More broadly, it is important to have a good understanding of your digital assets and how well protected they are from malicious interference, including access management and protecting your website. You can speak to your MSSP about this – and there are Australian companies who specialise in these areas, including for small business needs:
- Assetnote – provide a software solution that automatically maps your external assets and monitors them for changes and security issues to help prevent serious breaches.
- Cogito Group – provide a range of solutions and services including security assessments, identity management and authentication.
- Ionize – provide a range of services including accredited security assessments and guided implementation of actions to improve your organisation’s cyber security.
- Kasada – provide a software solution that prevents malicious automated attacks on your website and other digital infrastructure.
- Hactive.io – provide accredited security assessments. In addition to a wide range of other services, they also offer a software solution that continuously tests your digital infrastructure for vulnerability to attack.
- RightCrowd – provide advanced physical access management which also integrates tracking of your digital assets to know whether they are on or offsite.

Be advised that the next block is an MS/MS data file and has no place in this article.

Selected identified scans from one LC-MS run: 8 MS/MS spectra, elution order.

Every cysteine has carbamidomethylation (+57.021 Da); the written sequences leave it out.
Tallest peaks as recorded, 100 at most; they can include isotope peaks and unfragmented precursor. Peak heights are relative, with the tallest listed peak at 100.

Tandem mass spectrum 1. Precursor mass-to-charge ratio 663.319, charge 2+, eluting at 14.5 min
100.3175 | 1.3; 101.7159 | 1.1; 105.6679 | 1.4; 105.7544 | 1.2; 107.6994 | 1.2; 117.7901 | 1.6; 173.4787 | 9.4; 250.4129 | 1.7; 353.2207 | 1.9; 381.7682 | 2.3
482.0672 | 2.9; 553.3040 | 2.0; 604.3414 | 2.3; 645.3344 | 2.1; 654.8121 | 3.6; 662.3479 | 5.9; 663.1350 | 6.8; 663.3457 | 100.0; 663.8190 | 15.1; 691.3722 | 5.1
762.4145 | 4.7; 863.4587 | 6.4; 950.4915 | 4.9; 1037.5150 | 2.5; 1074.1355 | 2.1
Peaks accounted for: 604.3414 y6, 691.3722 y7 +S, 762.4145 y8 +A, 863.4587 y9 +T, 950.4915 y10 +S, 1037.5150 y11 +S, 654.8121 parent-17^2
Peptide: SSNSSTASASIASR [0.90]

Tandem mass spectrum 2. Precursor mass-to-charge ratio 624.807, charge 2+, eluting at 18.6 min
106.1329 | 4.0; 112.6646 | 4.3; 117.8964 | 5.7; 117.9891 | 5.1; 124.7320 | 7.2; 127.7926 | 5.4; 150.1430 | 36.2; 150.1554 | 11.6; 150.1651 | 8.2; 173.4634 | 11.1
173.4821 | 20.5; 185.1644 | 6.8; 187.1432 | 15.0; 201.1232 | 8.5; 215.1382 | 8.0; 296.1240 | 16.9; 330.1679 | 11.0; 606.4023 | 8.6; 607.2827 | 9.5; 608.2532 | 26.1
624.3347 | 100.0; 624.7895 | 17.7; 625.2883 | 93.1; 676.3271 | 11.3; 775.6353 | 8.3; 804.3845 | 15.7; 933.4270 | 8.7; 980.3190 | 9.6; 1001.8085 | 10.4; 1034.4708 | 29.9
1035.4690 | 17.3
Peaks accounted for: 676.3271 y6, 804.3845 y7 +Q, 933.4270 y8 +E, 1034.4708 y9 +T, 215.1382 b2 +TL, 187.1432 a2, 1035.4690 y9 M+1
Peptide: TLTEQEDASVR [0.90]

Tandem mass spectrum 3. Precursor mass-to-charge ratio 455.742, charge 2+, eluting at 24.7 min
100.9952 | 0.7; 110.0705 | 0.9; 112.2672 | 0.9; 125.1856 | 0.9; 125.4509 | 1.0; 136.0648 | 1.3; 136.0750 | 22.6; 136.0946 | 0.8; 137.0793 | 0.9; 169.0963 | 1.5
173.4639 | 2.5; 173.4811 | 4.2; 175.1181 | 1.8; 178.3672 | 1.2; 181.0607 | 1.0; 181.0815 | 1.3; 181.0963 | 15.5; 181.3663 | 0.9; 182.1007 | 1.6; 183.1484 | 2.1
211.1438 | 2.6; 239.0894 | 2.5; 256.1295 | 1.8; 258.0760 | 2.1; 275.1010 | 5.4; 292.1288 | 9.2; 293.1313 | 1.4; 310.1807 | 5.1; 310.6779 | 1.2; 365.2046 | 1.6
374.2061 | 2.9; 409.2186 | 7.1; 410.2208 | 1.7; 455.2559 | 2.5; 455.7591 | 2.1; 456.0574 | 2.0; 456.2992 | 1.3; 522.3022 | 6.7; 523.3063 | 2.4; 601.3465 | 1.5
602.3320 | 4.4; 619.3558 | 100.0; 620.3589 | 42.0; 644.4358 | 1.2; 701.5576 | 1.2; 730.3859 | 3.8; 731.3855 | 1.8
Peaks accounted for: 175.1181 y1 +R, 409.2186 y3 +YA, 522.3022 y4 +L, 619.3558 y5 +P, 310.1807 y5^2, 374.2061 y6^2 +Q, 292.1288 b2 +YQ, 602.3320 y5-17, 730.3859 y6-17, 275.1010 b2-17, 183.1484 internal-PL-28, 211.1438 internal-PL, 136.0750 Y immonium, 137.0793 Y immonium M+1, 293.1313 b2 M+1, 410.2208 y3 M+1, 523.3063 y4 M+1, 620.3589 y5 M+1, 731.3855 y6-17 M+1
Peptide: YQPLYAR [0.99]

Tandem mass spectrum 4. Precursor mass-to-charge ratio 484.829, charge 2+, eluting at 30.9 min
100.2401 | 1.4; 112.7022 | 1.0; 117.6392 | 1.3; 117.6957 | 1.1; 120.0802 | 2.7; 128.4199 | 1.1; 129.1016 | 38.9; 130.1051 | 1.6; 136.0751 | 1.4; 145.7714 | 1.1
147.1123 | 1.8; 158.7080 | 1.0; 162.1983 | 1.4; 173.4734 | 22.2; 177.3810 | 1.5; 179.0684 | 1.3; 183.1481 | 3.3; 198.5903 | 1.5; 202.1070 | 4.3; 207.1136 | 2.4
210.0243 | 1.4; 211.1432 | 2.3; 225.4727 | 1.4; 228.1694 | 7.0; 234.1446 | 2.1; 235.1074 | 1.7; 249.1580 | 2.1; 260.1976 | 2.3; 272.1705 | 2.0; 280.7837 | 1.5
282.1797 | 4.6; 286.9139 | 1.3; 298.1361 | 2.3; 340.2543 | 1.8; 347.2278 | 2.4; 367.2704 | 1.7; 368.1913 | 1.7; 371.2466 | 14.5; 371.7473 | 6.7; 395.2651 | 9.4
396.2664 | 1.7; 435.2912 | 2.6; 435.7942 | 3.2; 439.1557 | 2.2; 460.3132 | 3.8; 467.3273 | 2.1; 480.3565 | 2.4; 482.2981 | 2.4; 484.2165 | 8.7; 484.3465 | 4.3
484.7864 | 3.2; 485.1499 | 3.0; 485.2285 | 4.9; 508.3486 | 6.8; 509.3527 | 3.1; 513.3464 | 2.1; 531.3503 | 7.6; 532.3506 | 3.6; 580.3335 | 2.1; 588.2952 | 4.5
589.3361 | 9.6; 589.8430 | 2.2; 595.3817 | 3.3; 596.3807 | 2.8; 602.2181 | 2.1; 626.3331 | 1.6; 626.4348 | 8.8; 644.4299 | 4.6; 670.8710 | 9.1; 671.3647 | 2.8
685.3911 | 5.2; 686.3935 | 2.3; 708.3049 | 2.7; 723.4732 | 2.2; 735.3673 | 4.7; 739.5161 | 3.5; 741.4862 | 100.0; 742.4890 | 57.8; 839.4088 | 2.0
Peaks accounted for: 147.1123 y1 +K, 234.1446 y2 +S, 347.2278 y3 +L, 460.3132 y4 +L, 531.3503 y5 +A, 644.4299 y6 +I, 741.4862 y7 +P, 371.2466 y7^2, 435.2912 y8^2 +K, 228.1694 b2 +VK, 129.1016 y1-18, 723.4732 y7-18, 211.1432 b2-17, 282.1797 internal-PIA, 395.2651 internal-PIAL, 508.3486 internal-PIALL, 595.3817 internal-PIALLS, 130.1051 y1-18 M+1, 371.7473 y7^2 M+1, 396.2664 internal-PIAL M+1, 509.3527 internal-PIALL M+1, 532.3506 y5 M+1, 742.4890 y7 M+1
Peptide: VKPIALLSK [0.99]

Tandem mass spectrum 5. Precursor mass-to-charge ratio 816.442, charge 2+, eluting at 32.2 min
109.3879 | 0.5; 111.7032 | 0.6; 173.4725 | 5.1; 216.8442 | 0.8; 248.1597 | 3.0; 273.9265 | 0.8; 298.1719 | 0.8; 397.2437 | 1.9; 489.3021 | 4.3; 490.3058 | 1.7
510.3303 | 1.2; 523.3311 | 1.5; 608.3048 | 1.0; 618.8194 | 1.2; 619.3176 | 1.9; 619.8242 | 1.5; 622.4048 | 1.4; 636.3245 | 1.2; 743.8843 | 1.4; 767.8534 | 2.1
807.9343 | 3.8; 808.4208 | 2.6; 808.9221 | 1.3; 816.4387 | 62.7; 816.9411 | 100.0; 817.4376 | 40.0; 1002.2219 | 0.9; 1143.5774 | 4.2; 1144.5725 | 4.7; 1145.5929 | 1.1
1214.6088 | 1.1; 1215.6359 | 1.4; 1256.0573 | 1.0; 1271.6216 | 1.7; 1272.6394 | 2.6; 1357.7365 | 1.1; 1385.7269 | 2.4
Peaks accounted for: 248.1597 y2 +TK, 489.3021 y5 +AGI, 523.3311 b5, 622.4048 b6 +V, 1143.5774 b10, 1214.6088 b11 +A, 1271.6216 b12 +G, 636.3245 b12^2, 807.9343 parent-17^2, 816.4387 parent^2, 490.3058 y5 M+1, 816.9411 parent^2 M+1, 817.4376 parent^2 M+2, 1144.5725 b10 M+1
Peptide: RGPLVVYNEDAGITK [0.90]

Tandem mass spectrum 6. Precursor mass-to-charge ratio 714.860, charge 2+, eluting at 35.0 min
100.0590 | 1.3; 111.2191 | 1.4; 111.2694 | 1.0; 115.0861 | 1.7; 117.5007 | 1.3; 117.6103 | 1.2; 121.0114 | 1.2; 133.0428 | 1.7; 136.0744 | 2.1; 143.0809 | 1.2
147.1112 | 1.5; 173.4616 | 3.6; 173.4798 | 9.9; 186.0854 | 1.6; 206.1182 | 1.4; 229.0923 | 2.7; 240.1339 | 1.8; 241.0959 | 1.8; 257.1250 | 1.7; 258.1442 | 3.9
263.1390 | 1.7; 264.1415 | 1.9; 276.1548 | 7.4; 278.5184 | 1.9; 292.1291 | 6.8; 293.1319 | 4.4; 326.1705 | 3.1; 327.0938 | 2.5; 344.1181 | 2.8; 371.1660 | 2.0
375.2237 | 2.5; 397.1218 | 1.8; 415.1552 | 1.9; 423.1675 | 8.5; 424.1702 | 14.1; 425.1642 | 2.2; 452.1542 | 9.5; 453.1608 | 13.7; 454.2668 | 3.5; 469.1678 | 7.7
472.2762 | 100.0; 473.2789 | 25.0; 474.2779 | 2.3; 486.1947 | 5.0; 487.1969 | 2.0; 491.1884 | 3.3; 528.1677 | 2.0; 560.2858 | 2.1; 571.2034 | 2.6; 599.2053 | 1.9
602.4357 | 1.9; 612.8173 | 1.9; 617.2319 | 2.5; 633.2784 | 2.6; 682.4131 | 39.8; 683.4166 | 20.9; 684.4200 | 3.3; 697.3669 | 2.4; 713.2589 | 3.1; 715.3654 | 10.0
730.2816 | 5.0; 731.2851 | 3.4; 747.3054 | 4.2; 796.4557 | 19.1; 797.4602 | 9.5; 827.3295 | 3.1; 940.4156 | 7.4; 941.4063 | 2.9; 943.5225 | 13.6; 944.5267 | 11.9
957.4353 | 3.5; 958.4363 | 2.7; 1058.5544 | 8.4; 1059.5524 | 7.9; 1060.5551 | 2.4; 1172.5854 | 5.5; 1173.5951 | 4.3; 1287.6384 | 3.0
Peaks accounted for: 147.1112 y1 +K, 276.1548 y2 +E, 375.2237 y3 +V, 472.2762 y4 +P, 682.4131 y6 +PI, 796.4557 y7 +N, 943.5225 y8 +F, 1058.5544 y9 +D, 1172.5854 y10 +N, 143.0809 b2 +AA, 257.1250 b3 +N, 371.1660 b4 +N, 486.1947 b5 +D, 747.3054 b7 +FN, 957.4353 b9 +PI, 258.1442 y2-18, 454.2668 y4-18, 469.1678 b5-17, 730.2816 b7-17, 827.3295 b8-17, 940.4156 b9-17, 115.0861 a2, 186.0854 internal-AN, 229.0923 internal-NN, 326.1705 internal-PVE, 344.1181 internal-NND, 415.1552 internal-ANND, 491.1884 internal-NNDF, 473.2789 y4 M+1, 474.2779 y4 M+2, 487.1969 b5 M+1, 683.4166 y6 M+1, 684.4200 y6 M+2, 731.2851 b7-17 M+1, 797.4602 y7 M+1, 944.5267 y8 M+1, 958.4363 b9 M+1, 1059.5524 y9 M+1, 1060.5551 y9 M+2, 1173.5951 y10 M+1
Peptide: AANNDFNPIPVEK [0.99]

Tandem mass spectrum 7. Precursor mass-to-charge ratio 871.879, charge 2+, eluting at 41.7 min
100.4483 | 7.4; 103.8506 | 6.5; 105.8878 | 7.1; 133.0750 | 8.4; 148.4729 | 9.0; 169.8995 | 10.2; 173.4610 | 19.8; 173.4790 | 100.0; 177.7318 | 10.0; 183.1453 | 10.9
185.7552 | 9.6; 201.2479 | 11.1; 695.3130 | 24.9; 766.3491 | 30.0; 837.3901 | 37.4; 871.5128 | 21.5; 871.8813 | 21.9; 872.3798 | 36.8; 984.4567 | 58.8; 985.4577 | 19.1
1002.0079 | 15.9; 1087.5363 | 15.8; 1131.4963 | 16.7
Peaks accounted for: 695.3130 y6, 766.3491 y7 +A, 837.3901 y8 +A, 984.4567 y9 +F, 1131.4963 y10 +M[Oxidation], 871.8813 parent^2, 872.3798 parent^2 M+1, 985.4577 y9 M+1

- If you’re a company involved in sending and receiving volumes of information/data like a medical centre, accountancy or legal firm, consider putting in place practices that clearly communicate between staff and clients/customers the level of sensitivity around information.
- JanusNET is an Australian company that provides an online tool that marks your documents and emails with the right classification, like ‘commercial in confidence’ and helps to prevent data loss.
Enabling your team to support the security of your organisation’s digital footprint
Ensure staff understand how to connect remotely to company infrastructure securely. Use a reputable VPN. Require staff to be using it whenever possible and keep it updated. It should be used at home and in all public places.
Help staff to ensure they have changed the default password on their home router. Use a reputable password manager. If possible, have a company-wide licence so you can monitor usage and require staff to use it at all times.
If you can, take the opportunity to go password free and up your ante on MFA at the same time. A highly innovative Australian company providing technology to support this is Forticode.
If in doubt, don’t click! Ensure your business has a basic understanding of the what and how of cyber security, including being alert to scams and malicious links in emails (phishing).
Stay aware of the latest COVID-19 scams. Report it if you’ve received an SMS or email you think is a scam to Scamwatch to verify what you’re seeing is real or malicious.
Use Australian company Mailguard to stop malicious emails reaching your team in the first place through their software that integrates with your email software.